Watch the Phikeias. Look at the way they dress, at the way that they carry their backpacks. Look for uniformity, which translates into pledge class unity, which = hazing. Pledge class unity and hazing share a symbiotic relationship. Each needs the other in order to survive. Listen to the way that pledges interact with members—are they open and relaxed or tense and guarded? The latter suggests hazing.
Ask the brothers: “Which is more important—pledge class unity or chapter unity?” and listen to the answers. Most hazers are incapable of having an intelligent conversation about the fallacies and corrosive effect of pledge class unity in a chapter.
Are the Phikeias required to carry anything with them at all times? Boilerplate hazing practices include requirements to possess or carry certain items, often in the dominant or primary color of the organization. They are hazed if they are found without these items.
Ask to see a copy of the program. Is it vague—a page or two of bland generalities with a touch of innocence, as in, “Pledges learn Greek alphabet”? That is usually but not always a sign of hazing.
Ask this question: “Pretend that I am joining the chapter. Take me through a week—say, 7 p.m. on a Sunday night to 7 p.m. next Sunday night. Just listen—don’t overreact.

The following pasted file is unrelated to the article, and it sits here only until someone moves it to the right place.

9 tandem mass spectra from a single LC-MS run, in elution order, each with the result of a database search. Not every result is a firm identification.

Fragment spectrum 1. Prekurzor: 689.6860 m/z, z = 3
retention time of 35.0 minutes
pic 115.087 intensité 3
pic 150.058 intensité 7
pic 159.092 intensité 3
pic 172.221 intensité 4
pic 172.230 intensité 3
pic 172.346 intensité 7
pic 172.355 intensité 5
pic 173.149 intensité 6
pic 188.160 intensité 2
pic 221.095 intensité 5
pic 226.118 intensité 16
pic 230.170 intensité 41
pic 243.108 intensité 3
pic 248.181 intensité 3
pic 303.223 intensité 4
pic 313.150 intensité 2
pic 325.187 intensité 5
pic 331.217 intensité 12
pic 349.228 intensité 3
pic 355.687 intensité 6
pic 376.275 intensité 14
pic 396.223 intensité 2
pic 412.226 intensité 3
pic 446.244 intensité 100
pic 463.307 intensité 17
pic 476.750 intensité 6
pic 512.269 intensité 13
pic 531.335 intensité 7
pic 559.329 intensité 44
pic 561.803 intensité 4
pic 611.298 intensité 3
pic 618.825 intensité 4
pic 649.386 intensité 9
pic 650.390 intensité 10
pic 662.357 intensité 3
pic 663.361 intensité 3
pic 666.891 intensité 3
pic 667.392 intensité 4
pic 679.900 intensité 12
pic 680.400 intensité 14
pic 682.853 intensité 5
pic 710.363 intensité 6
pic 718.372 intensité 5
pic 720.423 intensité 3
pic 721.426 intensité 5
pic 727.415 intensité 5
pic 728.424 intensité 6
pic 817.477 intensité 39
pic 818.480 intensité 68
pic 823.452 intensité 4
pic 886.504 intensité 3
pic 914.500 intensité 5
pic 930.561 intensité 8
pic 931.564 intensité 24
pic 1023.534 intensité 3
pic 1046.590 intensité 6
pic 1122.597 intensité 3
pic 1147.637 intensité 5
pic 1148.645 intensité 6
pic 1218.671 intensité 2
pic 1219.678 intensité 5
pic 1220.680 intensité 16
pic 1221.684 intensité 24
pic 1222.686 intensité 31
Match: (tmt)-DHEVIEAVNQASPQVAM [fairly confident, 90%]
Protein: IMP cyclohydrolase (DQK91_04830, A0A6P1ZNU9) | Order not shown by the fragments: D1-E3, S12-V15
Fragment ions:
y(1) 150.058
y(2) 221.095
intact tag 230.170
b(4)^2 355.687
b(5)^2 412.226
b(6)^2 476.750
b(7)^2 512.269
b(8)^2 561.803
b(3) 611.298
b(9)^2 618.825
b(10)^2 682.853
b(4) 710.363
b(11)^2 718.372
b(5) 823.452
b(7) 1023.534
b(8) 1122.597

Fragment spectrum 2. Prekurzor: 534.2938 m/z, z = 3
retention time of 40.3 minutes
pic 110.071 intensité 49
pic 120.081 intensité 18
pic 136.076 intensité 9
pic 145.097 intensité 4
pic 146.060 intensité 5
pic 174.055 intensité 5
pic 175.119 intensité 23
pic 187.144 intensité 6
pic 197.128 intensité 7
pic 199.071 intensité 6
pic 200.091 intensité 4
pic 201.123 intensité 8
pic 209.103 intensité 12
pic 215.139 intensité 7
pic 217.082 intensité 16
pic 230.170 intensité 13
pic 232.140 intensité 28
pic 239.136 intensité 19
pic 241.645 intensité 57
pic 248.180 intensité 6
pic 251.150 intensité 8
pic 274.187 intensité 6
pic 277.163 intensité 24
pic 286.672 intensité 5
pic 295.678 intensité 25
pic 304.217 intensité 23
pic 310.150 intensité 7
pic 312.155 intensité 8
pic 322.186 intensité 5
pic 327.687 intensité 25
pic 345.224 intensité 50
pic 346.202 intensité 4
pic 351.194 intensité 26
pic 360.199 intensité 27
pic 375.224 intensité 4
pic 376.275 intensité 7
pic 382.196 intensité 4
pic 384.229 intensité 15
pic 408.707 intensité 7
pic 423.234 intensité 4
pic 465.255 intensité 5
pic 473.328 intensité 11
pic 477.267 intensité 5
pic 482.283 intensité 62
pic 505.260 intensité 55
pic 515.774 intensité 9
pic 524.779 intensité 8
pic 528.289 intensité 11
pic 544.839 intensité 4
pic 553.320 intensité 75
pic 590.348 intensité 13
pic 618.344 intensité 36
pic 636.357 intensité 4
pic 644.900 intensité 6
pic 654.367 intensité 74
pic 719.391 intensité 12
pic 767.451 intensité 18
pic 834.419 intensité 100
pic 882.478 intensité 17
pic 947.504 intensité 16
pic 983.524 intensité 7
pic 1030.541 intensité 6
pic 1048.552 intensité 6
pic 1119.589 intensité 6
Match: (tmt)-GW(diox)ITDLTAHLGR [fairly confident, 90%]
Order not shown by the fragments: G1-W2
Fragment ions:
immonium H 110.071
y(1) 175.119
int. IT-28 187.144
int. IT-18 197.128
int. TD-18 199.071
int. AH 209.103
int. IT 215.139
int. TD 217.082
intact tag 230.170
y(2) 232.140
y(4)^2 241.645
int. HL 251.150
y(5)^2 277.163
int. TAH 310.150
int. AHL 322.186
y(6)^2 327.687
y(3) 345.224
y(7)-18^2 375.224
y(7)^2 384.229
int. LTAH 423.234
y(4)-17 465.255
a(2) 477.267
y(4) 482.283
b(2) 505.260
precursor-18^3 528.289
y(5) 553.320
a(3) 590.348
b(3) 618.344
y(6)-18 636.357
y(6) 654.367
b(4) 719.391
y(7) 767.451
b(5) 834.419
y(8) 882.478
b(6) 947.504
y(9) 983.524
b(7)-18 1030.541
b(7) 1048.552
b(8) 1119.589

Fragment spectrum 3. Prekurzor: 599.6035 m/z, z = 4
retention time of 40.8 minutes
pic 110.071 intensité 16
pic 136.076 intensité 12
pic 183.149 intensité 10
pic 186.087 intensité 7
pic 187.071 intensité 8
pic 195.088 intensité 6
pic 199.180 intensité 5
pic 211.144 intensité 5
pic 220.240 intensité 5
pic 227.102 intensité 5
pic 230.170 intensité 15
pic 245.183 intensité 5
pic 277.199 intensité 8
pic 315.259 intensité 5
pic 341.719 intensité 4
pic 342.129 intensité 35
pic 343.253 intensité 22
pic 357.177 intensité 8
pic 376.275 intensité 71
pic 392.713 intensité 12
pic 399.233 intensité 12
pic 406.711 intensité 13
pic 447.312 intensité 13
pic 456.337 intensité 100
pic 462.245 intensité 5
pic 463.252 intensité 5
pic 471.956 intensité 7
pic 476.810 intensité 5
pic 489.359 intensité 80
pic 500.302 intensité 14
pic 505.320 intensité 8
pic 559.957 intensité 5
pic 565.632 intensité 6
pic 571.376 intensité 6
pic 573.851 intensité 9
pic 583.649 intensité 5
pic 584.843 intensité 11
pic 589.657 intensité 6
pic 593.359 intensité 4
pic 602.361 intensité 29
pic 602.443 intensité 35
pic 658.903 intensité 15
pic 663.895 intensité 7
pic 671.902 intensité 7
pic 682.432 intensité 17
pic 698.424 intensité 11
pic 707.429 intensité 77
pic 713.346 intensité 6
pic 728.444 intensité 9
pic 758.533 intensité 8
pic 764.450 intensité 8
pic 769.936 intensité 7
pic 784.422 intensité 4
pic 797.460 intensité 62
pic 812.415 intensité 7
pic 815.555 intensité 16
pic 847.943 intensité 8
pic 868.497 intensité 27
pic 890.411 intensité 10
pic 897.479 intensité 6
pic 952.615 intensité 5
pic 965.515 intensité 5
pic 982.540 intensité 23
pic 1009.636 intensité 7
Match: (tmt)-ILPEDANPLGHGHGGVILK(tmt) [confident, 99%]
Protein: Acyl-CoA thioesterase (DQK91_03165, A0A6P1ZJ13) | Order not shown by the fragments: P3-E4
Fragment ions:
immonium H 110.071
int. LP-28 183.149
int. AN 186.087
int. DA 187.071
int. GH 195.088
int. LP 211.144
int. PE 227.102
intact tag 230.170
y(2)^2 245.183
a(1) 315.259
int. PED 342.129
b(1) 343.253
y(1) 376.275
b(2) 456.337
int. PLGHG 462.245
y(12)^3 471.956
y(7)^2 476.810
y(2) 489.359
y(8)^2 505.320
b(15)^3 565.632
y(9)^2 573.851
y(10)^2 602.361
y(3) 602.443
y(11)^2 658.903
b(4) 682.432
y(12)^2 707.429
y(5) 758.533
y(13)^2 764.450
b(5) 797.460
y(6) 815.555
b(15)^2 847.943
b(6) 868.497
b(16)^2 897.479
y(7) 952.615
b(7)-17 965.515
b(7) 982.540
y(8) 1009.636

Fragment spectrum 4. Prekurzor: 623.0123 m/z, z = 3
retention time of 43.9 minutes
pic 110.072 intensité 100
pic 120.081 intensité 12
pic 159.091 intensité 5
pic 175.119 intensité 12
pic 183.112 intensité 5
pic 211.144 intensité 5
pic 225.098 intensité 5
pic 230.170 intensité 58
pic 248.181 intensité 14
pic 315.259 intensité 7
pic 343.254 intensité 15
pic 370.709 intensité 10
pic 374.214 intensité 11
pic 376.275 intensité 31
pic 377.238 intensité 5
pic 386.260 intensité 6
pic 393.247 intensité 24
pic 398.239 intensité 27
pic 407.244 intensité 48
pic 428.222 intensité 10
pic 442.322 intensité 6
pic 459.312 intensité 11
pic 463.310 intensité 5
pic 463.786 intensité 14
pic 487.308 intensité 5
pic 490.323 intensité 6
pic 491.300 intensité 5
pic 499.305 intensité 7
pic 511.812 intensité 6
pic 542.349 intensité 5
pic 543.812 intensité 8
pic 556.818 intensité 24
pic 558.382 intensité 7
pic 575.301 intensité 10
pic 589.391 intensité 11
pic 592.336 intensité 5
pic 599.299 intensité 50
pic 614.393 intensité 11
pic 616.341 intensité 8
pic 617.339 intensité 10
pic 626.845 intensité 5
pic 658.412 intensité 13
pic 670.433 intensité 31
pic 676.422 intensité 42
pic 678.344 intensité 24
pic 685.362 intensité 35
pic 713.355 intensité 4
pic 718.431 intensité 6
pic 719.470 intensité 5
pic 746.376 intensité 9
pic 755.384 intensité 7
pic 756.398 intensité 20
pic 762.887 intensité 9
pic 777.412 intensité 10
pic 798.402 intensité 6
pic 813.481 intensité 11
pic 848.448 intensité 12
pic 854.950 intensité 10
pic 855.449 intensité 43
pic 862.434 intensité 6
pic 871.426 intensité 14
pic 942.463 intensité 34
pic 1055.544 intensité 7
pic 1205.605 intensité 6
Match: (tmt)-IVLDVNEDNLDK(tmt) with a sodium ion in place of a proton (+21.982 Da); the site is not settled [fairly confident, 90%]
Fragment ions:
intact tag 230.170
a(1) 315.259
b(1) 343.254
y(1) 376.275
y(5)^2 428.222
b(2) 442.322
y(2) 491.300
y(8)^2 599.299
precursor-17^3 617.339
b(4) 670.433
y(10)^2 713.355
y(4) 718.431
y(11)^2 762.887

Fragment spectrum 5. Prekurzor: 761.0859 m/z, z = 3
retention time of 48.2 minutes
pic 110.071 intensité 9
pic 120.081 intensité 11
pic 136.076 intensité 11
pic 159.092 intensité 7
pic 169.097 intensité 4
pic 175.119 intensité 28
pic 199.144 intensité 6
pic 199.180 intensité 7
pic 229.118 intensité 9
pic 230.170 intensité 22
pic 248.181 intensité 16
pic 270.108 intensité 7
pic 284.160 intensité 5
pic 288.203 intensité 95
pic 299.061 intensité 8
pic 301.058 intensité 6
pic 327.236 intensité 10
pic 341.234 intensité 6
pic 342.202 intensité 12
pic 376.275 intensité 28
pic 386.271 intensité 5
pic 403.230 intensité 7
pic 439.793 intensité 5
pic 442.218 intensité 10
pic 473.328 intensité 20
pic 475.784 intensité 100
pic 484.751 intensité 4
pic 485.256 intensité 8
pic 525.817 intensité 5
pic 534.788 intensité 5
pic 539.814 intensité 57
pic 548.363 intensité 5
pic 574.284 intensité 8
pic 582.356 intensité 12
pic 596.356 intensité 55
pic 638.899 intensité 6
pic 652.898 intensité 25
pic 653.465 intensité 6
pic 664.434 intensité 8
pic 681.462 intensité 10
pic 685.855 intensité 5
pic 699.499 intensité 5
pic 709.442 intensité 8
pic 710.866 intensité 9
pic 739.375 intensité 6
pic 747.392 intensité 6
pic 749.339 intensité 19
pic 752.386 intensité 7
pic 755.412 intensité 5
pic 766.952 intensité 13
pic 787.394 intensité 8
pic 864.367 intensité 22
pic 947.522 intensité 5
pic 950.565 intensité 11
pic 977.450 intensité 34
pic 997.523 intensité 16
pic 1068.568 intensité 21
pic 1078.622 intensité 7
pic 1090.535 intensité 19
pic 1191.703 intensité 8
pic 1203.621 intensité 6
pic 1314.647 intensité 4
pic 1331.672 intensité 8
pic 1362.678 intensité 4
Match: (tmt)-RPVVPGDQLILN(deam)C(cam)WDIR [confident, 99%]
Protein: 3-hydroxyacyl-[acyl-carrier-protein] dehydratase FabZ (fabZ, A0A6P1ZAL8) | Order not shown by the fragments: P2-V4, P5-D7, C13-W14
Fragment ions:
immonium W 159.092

Ask about the three most dangerous nights for young men joining a fraternity. Bid night, “Bigs” night (the night that Big Brothers are revealed or announced), and initiation. Ask for detailed answers. In academic year 2008-2009, six young men died joining fraternities in the U.S. and four died during one of these events for pledges during that time. Ask about the use of alcohol in these activities.
Ask about pre-initiation—a period of time when pledges are supposedly preparing themselves for initiation. In reality, the hazing is taken up several notches and usually for hell week—a period of several days that includes a fake ending.
Other signs: coverings for first floor windows and/or notices that “Initiation in progress: brothers only!” posted on the house. In reality, hazing and hell week are in progress. Window coverings are often black plastic trash bags. Ask about “sig” or signature books—when pledges must gather signatures, members will often withhold information or signatures or require pledges to perform tasks or personal servitude in order to receive a signature.
Watch for greetings—of course, these are required for Phikeias but not for members. Ingress and egress—pledges must use certain entrances while members may use any entrance.
Hazers like code words and phrases and especially those related to military history, video games and action movies. If you review the program, look for odd-sounding terms or phrases that require an explanation.
Finally, remember that hazers are not espionage agents. They cannot and will not think of everything that must be concealed or explained away. And the pledges cannot be controlled, despite the belief of the hazers that they can. In fact, if the pledges provide consistently orchestrated answers, that confirms that hazing is occurring. Is that how they would normally respond to questions?
As we celebrate National Hazing Prevention Week, let us remember the values and ideals of our founders…for whom there was no pledging and no hazing. May the day arrive when we do not need to concern ourselves with hazing because…it no longer exists.